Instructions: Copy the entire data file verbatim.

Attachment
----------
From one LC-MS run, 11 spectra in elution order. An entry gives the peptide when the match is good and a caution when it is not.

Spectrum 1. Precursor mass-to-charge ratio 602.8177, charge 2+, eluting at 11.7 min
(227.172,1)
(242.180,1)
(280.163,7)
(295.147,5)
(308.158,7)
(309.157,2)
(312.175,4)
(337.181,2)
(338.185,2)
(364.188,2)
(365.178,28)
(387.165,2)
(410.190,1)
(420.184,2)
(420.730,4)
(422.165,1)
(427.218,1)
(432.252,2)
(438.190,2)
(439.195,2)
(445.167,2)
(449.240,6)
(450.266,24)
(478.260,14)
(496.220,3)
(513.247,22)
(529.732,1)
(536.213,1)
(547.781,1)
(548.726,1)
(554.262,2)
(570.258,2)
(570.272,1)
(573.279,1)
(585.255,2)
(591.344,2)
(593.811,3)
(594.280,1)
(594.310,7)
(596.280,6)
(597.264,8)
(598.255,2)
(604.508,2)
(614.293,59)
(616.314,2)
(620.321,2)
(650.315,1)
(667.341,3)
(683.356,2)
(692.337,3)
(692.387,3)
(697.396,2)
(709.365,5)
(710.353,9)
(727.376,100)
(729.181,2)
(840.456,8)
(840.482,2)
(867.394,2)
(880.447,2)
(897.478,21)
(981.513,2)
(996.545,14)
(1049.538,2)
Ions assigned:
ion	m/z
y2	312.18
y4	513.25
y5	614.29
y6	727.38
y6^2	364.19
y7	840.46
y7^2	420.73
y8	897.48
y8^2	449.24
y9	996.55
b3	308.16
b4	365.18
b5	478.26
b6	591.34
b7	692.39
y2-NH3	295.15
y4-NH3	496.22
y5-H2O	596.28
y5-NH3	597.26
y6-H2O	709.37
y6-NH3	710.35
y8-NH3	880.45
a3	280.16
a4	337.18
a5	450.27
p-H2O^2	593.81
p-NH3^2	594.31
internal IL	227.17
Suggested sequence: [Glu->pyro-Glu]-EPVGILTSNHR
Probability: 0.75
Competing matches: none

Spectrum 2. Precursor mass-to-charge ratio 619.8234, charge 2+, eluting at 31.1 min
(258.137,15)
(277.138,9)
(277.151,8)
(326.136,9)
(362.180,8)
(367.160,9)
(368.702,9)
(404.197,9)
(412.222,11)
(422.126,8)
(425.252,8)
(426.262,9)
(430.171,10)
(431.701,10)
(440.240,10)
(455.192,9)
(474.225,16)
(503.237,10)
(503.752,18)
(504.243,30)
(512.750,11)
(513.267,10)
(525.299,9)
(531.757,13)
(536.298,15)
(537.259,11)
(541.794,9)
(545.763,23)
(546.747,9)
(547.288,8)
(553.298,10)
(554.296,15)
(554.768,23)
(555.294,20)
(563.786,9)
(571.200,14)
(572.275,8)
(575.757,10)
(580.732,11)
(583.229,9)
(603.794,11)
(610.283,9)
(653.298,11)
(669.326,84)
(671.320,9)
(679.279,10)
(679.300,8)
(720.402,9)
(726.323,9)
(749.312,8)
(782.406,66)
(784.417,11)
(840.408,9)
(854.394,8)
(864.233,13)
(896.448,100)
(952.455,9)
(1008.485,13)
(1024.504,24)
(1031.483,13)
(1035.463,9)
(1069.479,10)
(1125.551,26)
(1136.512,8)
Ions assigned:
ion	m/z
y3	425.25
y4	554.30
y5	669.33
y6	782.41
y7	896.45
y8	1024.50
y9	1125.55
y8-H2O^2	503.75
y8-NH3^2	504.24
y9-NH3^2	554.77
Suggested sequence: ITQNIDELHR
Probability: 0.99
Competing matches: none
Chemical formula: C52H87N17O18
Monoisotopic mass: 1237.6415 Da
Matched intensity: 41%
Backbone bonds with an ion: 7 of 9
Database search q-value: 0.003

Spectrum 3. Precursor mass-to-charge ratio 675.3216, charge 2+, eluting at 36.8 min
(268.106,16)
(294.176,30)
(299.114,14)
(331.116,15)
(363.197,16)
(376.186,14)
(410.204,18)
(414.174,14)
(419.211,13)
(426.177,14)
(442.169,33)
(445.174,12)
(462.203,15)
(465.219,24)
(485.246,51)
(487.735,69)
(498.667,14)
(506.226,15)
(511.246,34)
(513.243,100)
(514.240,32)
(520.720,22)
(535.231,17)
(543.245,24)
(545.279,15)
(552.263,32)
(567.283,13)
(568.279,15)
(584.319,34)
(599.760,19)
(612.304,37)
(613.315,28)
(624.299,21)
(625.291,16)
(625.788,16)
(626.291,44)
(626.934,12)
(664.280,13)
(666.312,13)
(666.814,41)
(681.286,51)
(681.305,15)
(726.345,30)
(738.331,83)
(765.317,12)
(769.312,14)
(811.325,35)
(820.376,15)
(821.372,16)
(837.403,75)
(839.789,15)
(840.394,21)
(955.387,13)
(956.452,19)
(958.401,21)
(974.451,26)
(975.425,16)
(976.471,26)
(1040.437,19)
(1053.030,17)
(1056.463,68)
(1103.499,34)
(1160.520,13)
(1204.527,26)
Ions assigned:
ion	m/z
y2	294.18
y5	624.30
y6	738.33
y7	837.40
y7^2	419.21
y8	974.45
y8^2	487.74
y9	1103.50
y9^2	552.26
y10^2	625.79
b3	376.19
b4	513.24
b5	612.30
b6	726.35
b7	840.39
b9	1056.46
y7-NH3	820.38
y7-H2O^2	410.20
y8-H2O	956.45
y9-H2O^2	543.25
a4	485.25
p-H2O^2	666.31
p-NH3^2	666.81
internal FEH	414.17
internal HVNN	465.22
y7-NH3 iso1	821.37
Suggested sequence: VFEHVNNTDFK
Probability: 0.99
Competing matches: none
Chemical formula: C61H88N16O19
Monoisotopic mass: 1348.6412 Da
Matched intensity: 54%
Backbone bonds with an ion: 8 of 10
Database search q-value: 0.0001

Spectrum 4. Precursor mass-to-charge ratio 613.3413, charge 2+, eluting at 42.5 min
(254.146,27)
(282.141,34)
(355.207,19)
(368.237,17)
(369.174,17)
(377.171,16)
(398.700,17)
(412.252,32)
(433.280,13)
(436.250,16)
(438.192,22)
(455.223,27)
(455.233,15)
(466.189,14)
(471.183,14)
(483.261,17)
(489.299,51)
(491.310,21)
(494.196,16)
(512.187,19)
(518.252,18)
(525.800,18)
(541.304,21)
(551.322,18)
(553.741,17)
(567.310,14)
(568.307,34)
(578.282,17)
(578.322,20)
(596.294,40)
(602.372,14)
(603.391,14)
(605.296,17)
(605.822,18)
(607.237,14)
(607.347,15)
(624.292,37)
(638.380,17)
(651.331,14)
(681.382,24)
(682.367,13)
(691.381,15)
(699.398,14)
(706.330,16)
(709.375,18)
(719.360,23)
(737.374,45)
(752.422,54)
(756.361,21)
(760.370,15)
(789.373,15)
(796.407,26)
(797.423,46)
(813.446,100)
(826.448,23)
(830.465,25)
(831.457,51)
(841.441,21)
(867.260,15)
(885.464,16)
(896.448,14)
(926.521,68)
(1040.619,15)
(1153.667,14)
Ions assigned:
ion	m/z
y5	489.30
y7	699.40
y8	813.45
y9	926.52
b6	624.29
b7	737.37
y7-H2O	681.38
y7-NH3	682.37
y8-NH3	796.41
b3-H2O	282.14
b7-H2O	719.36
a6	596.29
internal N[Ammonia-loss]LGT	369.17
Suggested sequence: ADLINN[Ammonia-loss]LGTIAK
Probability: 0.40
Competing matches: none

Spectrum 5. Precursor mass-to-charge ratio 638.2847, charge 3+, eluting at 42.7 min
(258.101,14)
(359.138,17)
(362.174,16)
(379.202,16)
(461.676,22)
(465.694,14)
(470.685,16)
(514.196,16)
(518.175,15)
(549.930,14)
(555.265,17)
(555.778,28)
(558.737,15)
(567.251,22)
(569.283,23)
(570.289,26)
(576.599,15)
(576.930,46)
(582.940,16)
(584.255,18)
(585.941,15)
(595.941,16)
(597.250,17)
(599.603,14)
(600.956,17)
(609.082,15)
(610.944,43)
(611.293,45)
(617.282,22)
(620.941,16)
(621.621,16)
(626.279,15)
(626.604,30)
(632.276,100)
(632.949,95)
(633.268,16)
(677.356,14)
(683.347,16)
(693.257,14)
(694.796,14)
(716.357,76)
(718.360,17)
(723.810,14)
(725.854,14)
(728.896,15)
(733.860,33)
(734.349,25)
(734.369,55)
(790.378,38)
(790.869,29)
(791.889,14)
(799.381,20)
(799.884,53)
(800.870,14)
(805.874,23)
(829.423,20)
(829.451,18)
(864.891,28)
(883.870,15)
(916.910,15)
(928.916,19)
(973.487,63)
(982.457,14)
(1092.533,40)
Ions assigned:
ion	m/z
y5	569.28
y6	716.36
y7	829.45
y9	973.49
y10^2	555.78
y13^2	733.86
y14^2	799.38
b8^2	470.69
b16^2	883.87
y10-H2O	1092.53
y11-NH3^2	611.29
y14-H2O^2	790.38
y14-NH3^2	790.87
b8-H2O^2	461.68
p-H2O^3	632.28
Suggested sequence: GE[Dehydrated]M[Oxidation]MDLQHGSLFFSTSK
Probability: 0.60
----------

From one LC-MS run, 11 spectra in elution order. An entry gives the peptide when the match is good and a caution when it is not.

Spectrum 1. Precursor mass-to-charge ratio 602.8177, charge 2+, eluting at 11.7 min
(227.172,1)
(242.180,1)
(280.163,7)
(295.147,5)
(308.158,7)
(309.157,2)
(312.175,4)
(337.181,2)
(338.185,2)
(364.188,2)
(365.178,28)
(387.165,2)
(410.190,1)
(420.184,2)
(420.730,4)
(422.165,1)
(427.218,1)
(432.252,2)
(438.190,2)
(439.195,2)
(445.167,2)
(449.240,6)
(450.266,24)
(478.260,14)
(496.220,3)
(513.247,22)
(529.732,1)
(536.213,1)
(547.781,1)
(548.726,1)
(554.262,2)
(570.258,2)
(570.272,1)
(573.279,1)
(585.255,2)
(591.344,2)
(593.811,3)
(594.280,1)
(594.310,7)
(596.280,6)
(597.264,8)
(598.255,2)
(604.508,2)
(614.293,59)
(616.314,2)
(620.321,2)
(650.315,1)
(667.341,3)
(683.356,2)
(692.337,3)
(692.387,3)
(697.396,2)
(709.365,5)
(710.353,9)
(727.376,100)
(729.181,2)
(840.456,8)
(840.482,2)
(867.394,2)
(880.447,2)
(897.478,21)
(981.513,2)
(996.545,14)
(1049.538,2)
Ions assigned:
ion	m/z
y2	312.18
y4	513.25
y5	614.29
y6	727.38
y6^2	364.19
y7	840.46
y7^2	420.73
y8	897.48
y8^2	449.24
y9	996.55
b3	308.16
b4	365.18
b5	478.26
b6	591.34
b7	692.39
y2-NH3	295.15
y4-NH3	496.22
y5-H2O	596.28
y5-NH3	597.26
y6-H2O	709.37
y6-NH3	710.35
y8-NH3	880.45
a3	280.16
a4	337.18
a5	450.27
p-H2O^2	593.81
p-NH3^2	594.31
internal IL	227.17
Suggested sequence: [Glu->pyro-Glu]-EPVGILTSNHR
Probability: 0.75
Competing matches: none

Spectrum 2. Precursor mass-to-charge ratio 619.8234, charge 2+, eluting at 31.1 min
(258.137,15)
(277.138,9)
(277.151,8)
(326.136,9)
(362.180,8)
(367.160,9)
(368.702,9)
(404.197,9)
(412.222,11)
(422.126,8)
(425.252,8)
(426.262,9)
(430.171,10)
(431.701,10)
(440.240,10)
(455.192,9)
(474.225,16)
(503.237,10)
(503.752,18)
(504.243,30)
(512.750,11)
(513.267,10)
(525.299,9)
(531.757,13)
(536.298,15)
(537.259,11)
(541.794,9)
(545.763,23)
(546.747,9)
(547.288,8)
(553.298,10)
(554.296,15)
(554.768,23)
(555.294,20)
(563.786,9)
(571.200,14)
(572.275,8)
(575.757,10)
(580.732,11)
(583.229,9)
(603.794,11)
(610.283,9)
(653.298,11)
(669.326,84)
(671.320,9)
(679.279,10)
(679.300,8)
(720.402,9)
(726.323,9)
(749.312,8)
(782.406,66)
(784.417,11)
(840.408,9)
(854.394,8)
(864.233,13)
(896.448,100)
(952.455,9)
(1008.485,13)
(1024.504,24)
(1031.483,13)
(1035.463,9)
(1069.479,10)
(1125.551,26)
(1136.512,8)
Ions assigned:
ion	m/z
y3	425.25
y4	554.30
y5	669.33
y6	782.41
y7	896.45
y8	1024.50
y9	1125.55
y8-H2O^2	503.75
y8-NH3^2	504.24
y9-NH3^2	554.77
Suggested sequence: ITQNIDELHR
Probability: 0.99
Competing matches: none
Chemical formula: C52H87N17O18
Monoisotopic mass: 1237.6415 Da
Matched intensity: 41%
Backbone bonds with an ion: 7 of 9
Database search q-value: 0.003

Spectrum 3. Precursor mass-to-charge ratio 675.3216, charge 2+, eluting at 36.8 min
(268.106,16)
(294.176,30)
(299.114,14)
(331.116,15)
(363.197,16)
(376.186,14)
(410.204,18)
(414.174,14)
(419.211,13)
(426.177,14)
(442.169,33)
(445.174,12)
(462.203,15)
(465.219,24)
(485.246,51)
(487.735,69)
(498.667,14)
(506.226,15)
(511.246,34)
(513.243,100)
(514.240,32)
(520.720,22)
(535.231,17)
(543.245,24)
(545.279,15)
(552.263,32)
(567.283,13)
(568.279,15)
(584.319,34)
(599.760,19)
(612.304,37)
(613.315,28)
(624.299,21)
(625.291,16)
(625.788,16)
(626.291,44)
(626.934,12)
(664.280,13)
(666.312,13)
(666.814,41)
(681.286,51)
(681.305,15)
(726.345,30)
(738.331,83)
(765.317,12)
(769.312,14)
(811.325,35)
(820.376,15)
(821.372,16)
(837.403,75)
(839.789,15)
(840.394,21)
(955.387,13)
(956.452,19)
(958.401,21)
(974.451,26)
(975.425,16)
(976.471,26)
(1040.437,19)
(1053.030,17)
(1056.463,68)
(1103.499,34)
(1160.520,13)
(1204.527,26)
Ions assigned:
ion	m/z
y2	294.18
y5	624.30
y6	738.33
y7	837.40
y7^2	419.21
y8	974.45
y8^2	487.74
y9	1103.50
y9^2	552.26
y10^2	625.79
b3	376.19
b4	513.24
b5	612.30
b6	726.35
b7	840.39
b9	1056.46
y7-NH3	820.38
y7-H2O^2	410.20
y8-H2O	956.45
y9-H2O^2	543.25
a4	485.25
p-H2O^2	666.31
p-NH3^2	666.81
internal FEH	414.17
internal HVNN	465.22
y7-NH3 iso1	821.37
Suggested sequence: VFEHVNNTDFK
Probability: 0.99
Competing matches: none
Chemical formula: C61H88N16O19
Monoisotopic mass: 1348.6412 Da
Matched intensity: 54%
Backbone bonds with an ion: 8 of 10
Database search q-value: 0.0001

Spectrum 4. Precursor mass-to-charge ratio 613.3413, charge 2+, eluting at 42.5 min
(254.146,27)
(282.141,34)
(355.207,19)
(368.237,17)
(369.174,17)
(377.171,16)
(398.700,17)
(412.252,32)
(433.280,13)
(436.250,16)
(438.192,22)
(455.223,27)
(455.233,15)
(466.189,14)
(471.183,14)
(483.261,17)
(489.299,51)
(491.310,21)
(494.196,16)
(512.187,19)
(518.252,18)
(525.800,18)
(541.304,21)
(551.322,18)
(553.741,17)
(567.310,14)
(568.307,34)
(578.282,17)
(578.322,20)
(596.294,40)
(602.372,14)
(603.391,14)
(605.296,17)
(605.822,18)
(607.237,14)
(607.347,15)
(624.292,37)
(638.380,17)
(651.331,14)
(681.382,24)
(682.367,13)
(691.381,15)
(699.398,14)
(706.330,16)
(709.375,18)
(719.360,23)
(737.374,45)
(752.422,54)
(756.361,21)
(760.370,15)
(789.373,15)
(796.407,26)
(797.423,46)
(813.446,100)
(826.448,23)
(830.465,25)
(831.457,51)
(841.441,21)
(867.260,15)
(885.464,16)
(896.448,14)
(926.521,68)
(1040.619,15)
(1153.667,14)
Ions assigned:
ion	m/z
y5	489.30
y7	699.40
y8	813.45
y9	926.52
b6	624.29
b7	737.37
y7-H2O	681.38
y7-NH3	682.37
y8-NH3	796.41
b3-H2O	282.14
b7-H2O	719.36
a6	596.29
internal N[Ammonia-loss]LGT	369.17
Suggested sequence: ADLINN[Ammonia-loss]LGTIAK
Probability: 0.40
Competing matches: none

Spectrum 5. Precursor mass-to-charge ratio 638.2847, charge 3+, eluting at 42.7 min
(258.101,14)
(359.138,17)
(362.174,16)
(379.202,16)
(461.676,22)
(465.694,14)
(470.685,16)
(514.196,16)
(518.175,15)
(549.930,14)
(555.265,17)
(555.778,28)
(558.737,15)
(567.251,22)
(569.283,23)
(570.289,26)
(576.599,15)
(576.930,46)
(582.940,16)
(584.255,18)
(585.941,15)
(595.941,16)
(597.250,17)
(599.603,14)
(600.956,17)
(609.082,15)
(610.944,43)
(611.293,45)
(617.282,22)
(620.941,16)
(621.621,16)
(626.279,15)
(626.604,30)
(632.276,100)
(632.949,95)
(633.268,16)
(677.356,14)
(683.347,16)
(693.257,14)
(694.796,14)
(716.357,76)
(718.360,17)
(723.810,14)
(725.854,14)
(728.896,15)
(733.860,33)
(734.349,25)
(734.369,55)
(790.378,38)
(790.869,29)
(791.889,14)
(799.381,20)
(799.884,53)
(800.870,14)
(805.874,23)
(829.423,20)
(829.451,18)
(864.891,28)
(883.870,15)
(916.910,15)
(928.916,19)
(973.487,63)
(982.457,14)
(1092.533,40)
Ions assigned:
ion	m/z
y5	569.28
y6	716.36
y7	829.45
y9	973.49
y10^2	555.78
y13^2	733.86
y14^2	799.38
b8^2	470.69
b16^2	883.87
y10-H2O	1092.53
y11-NH3^2	611.29
y14-H2O^2	790.38
y14-NH3^2	790.87
b8-H2O^2	461.68
p-H2O^3	632.28
Suggested sequence: GE[Dehydrated]M[Oxidation]MDLQHGSLFFSTSK
Probability: 0.60